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Stephen Dobyns: Stars

The man took the wrong fork in the road.

It was out in the country. They saw

no signs. It was getting dark. They began

to blame each other. Should they keep

going straight or should they turn around?

They drove past farms without lights.

The man said, If we reach a crossroad,

we can just turn right. His wife said,

I think you should turn around. The man

was driving. They kept going straight.

There’s got to be a road up here someplace,

he said. His wife didn’t answer. By now

it was pitch black. In their lights, the trees,

pressing close to the road, looked like people

wanting to speak, but thinking better of it.

The farther they drove, the farther they got

from one another, until it seemed they sat

in two separate cars. Who’s this person

next to me? This thought came to them both.

They weren’t newlyweds. They had children.

He’s trying to upset me, thought the woman.

She thinks she always knows best, thought

the man. They were on their way to dinner

at a friend’s farmhouse in the country. Now

they’d be late. It would take longer to go back

than to go straight, said the man. The woman

knew he hated it when she remained silent

so she said nothing. The woods were so thick

one could walk for miles and never get out.

The stars looked huge, as if they had come down

closer in the dark. The woman wanted to say

she could see no familiar constellations,

but she said nothing. The man wanted to say,

Get out of the car! Just to make her speak!

Where had they come to? They had driven

out of one world into another. They began

to recall remarks each had made in the past.

Only now did they realize their meanings,

hear their half-hidden barbs. They recalled

missing objects: a favorite vase, a picture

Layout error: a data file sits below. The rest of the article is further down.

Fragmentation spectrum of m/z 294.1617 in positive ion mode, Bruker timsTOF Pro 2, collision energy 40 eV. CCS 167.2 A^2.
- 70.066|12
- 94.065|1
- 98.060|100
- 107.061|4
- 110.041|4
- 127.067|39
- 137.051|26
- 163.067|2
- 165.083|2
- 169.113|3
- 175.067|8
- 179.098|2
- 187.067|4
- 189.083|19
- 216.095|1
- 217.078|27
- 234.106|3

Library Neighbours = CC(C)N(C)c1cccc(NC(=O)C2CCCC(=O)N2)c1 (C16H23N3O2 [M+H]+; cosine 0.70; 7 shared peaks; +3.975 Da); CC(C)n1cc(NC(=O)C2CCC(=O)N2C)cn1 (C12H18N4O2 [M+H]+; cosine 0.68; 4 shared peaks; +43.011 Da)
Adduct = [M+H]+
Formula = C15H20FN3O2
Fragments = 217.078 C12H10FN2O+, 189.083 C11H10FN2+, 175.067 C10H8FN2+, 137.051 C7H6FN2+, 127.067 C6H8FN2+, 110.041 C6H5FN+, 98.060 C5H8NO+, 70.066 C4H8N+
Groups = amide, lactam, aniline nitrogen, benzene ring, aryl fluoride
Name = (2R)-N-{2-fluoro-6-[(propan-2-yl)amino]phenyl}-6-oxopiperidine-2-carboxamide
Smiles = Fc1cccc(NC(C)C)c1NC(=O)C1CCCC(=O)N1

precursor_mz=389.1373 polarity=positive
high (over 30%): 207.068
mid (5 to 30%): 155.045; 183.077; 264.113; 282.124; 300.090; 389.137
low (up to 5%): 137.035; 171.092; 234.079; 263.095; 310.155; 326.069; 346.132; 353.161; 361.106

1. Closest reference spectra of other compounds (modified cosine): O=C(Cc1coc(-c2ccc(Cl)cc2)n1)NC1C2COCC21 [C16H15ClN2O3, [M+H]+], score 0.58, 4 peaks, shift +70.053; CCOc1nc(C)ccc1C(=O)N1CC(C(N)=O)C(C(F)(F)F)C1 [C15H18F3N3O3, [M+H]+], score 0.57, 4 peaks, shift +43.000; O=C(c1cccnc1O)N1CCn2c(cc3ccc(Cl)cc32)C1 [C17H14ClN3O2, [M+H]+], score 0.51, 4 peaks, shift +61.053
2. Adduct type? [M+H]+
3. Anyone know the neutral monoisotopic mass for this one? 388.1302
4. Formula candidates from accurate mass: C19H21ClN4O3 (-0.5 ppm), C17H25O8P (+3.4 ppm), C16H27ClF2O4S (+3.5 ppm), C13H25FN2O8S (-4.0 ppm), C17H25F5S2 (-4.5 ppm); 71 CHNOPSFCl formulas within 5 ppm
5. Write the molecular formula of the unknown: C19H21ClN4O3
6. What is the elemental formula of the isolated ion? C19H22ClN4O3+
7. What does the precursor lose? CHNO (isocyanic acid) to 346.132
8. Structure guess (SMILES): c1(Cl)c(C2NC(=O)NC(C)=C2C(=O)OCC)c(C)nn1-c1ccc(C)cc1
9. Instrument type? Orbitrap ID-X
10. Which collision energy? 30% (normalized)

of his mother. How foolish to think they had

only been misplaced. They recalled remarks

made by friends before the wedding, remarks

that now seemed like warnings. Ice crystals

formed between them, a cold so deep that only

an ice axe could shatter it. Who is this monster

I married? They both thought this. Soon they’d

think of lawyers and who would get the kids.

Then, through the trees, they saw a brightly lit house.

They had come the long way around. The man

parked behind the other cars and opened the door

for his wife. She took his arm as they walked

to the steps. They heard laughter. Their friends

were just sitting down at the table. On the porch

the man told his wife how good she looked,

while she fixed his tie. Both had a memory

of ugliness, like a story told them by somebody

they had never liked. As he opened the door,

she glanced upward and held him for a second.

How beautiful the stars look tonight, she said.

Copyright 2016 Stephen Dobyns. Published in The Day’s Last Light Reddens the Leaves of the Copper BeachBOA Editions, Ltd. Also published in The Autumn House Anthology of Contemporary American Poetry, Third Edition. Originally appeared in Normal School. Republished in Vox Populi by permission of the author.

2 comments on “Stephen Dobyns: Stars

  1. Barbara Huntington
    July 26, 2020

    Love it!

    Liked by 1 person

  2. anisioluiz2008
    July 16, 2017

    Reblogged this on O LADO ESCURO DA LUA.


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This entry was posted on July 16, 2017 by in Most Popular, Opinion Leaders, Poetry and tagged , , , .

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